Some bands are born brilliant, but very few emerge truly great. That takes time. Twisting and turning by a mixture of accident and design, roughing up and rounding off, most fall apart under the weight of their own artistic ego and flagging fan bases before they ever figure it out.
Not Arctic Monkeys, though. Their first movements were incendiary. The most exciting band of their generation, they mixed youthful exuberance with an old head, matching Alex Turner’s snidely brilliant quips to a brand of machine gun guitar pop both smarter and more robust than their peers. Version 1.0 reached heights few others could aspire to, but that was only the beginning.
Since then, they’ve not sat back and repeated the same trick. Nor have they lost their sense of fun, rushing off to push boundaries nobody cared for in the first place. They’ve not become earnest, or tried too hard. Instead, they resolved to find the biggest, baddest rocker on the planet and went back to school. With Queens of the Stone Age’s Josh Homme as mentor, bit by bit they began to evolve into something truly special - an effortless, timeless transatlantic powerhouse.
The woozy, late night swoon of ‘No. 1 Party Anthem’ shows their progression well. Definitively British, even beyond Turner’s Yorkshire drawl, its slow burning wilt is everything the title suggests it isn’t, and yet all the better for it. Dry but not depressing, the swaggering confidence of a band who’ve found their place is undeniable.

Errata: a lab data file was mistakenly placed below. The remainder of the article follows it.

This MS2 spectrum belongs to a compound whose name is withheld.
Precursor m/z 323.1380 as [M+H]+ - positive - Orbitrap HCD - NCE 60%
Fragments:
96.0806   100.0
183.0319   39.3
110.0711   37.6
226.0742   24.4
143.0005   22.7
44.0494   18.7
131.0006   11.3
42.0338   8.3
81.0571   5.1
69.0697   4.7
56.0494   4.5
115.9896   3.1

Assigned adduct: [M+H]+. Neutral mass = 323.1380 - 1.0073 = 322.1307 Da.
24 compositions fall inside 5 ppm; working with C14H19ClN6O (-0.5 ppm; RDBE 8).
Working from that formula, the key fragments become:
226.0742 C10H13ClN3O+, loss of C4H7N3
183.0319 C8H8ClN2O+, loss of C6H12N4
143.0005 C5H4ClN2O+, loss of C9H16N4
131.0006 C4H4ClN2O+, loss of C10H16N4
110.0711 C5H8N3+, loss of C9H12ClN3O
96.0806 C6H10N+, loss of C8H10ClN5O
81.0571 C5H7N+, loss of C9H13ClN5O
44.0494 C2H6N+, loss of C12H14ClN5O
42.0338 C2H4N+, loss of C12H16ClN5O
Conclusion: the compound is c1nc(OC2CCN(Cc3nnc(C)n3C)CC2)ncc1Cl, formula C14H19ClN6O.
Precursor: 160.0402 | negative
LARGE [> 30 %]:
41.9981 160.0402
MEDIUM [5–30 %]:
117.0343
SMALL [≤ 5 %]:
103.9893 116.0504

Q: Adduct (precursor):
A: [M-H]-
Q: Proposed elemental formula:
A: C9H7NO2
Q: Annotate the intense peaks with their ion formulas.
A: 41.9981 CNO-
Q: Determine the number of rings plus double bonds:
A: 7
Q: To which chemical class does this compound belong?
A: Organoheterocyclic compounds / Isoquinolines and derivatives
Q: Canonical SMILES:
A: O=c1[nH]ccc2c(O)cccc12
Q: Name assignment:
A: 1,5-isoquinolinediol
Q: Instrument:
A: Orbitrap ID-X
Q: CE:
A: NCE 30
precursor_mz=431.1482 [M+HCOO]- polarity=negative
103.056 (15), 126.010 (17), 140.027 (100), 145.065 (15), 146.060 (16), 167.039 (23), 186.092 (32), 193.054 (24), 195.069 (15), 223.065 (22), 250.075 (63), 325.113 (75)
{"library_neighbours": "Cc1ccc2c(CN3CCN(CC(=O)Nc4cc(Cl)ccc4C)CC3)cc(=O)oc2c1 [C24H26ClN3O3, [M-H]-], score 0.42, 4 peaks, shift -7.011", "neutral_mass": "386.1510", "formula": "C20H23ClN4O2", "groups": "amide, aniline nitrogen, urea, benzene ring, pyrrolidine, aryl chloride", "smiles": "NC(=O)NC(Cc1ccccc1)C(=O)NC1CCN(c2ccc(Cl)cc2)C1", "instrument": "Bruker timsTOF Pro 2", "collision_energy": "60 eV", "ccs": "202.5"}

‘Snap Out Of It’ and its bolshy stomp, the after hours, creep on creepin’ on bassline of ‘Why’d You Only Call Me When You’re High?’; the moments when ‘AM’ clicks are too many to count. Those already well documented - the opening salvo of lead track ‘Do I Wanna Know?’ and last year’s ‘R U Mine?’ - feel like the doors being kicked in on a back room bar raid. Even ‘Knee Socks’, with Homme on guest vocals, doesn’t wilt in the presence of the man credited with masterminding their transformation. Instead his 30 second background cameo becomes a moment of revelation.
It’s time to put it on record. While the embryonic Monkeys were one of the most important acts around, all grown up they’re Britain’s best rock ‘n roll band. ‘AM’ leaves nothing to debate. A punch drunk brawler with a heart, it’s the pay off to a perfect evolution. The influence of both Homme and Sheffield’s favourite son Richard Hawley is no secret. All crocodile shoes, Brylcreemed quiffs and hard stuff on the rocks, this is no tribute act. Wound into their DNA, it’s not just a final sheen of falsetto and a distorted guitar. Arctic Monkeys may have left the desert, but the desert never left them. The students have graduated with honours.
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